Right on Crime: Excessive Fines and Fees Are Hindering Reentry in Louisiana

By Scott Peyton

Act 260 (HB 249) is one of ten bills that make up Louisiana’s 2017 Justice Reinvestment Initiative (JRI) reforms.  The goal of Act 260 is “to ensure that criminal justice fines and fees do not become a barrier to successful reentry.”  This bill was to be effective on August 1, 2018; however, in the 2018 Legislative Session, it was pushed back to August 1, 2019.  Act 260’s proper implementation is critical to the success of the overall JRI reforms.  

Kahryn Riley, director of criminal justice reform at the Mackinac Center for Public Policy, sums this issue up best in an interview with Watchdog.org:

“Saddling defendants with criminal justice debt is bad for public safety because it is discoverable on background checks, making it difficult to find employment and harder to get back on track. This can create a vicious cycle of reoffending and incarceration that creates massive social and financial costs.” 

This problem is not unique to Louisiana and fees and fines have become a barrier to successful reentry.   

Louisiana is tied in 2nd place for the highest poverty rate in the nation at 19.7%. When we saddle the 62,000 plus persons on probation and parole (PNP) supervision with the responsibility of financing PNP’s budget and the courts budgets we are feeding this vicious cycle. In 2017, PNP revocations were responsible for 51 percent of the prison admissions.  Eighty percent of the PNP admissions were for technical violations. Failure to make payments is considered a technical violation of PNP.  

As a former PNP officer, I have seen first-hand this vicious cycle play out over the course of supervision.  In those cases where fees are in arrears, the need to collect fees from the probationer or parolee becomes high priority for the supervising officer.  While very few persons are revoked for this alone, being in arrears on fees and fines places the probationer or parolee in a difficult position.   This added financial burden also creates stress on the other barriers to successful reentry like housing, transportation, and employment.  

There is no denying that the collection of supervision fees are a high priority for PNP officers.  As pressure mounts on probationers and parolees to make payments, they begin, out of fear, to miss office visits when they do not have their monthly fees.  This leads to violations like failure to report, which can eventually result in a technical revocation.  Equally important, these office visits are critical meetings where PNP officers help those on supervision overcome the many barriers they face.  The vicious cycle starts when probationers and parolees miss out on office visits, become overwhelmed, and eventually give up on supervision.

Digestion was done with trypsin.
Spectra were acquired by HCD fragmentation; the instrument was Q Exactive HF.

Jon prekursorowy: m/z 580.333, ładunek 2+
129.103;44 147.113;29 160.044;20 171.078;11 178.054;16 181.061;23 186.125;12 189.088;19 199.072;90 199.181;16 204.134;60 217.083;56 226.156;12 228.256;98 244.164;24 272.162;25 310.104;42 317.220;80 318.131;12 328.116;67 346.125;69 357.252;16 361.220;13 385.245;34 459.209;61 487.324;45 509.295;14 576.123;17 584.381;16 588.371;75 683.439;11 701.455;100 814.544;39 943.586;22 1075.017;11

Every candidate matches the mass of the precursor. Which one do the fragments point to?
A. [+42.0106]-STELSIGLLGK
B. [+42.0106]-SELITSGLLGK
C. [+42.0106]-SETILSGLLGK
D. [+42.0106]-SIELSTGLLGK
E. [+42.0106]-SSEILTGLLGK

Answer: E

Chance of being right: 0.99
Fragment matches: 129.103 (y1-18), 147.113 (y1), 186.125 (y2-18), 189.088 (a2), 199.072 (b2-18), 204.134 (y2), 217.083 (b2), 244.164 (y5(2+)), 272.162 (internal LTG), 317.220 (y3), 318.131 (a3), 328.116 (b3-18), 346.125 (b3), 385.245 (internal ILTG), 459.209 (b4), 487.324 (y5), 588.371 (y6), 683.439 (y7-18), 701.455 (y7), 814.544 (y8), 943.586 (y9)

In some cases, probation sentences were being extended past five years, simply because of a probationer’s inability to pay fees and fines.  This has led to them remaining on probation longer than the statute allowed. If someone has remained crime free and followed the conditions of supervision for the period of their probationary period, they should not have to continue supervision because of financial obligations.  There are exceptions when the monies owed are for victim restitution.  Act 260 addresses these issues in great detail.  

Act 260 was designed to work in conjunction with the other nine parts of the JRI Legislation.  So far, we have already seen some very promising results this first full year as a result of the reforms.  We need to move forward and get this important part of the package implemented.  In order to break this vicious cycle we have to work to ensure the barriers to success are removed while ensuring public safety and victim rights.  The public, victims, and the criminal justice system as a whole are not served when financial barriers are causing probationers and parolees to violate their conditions of supervision and return to prison. 

Read this article at Right on Crime Blog.

Jonathan Haggerty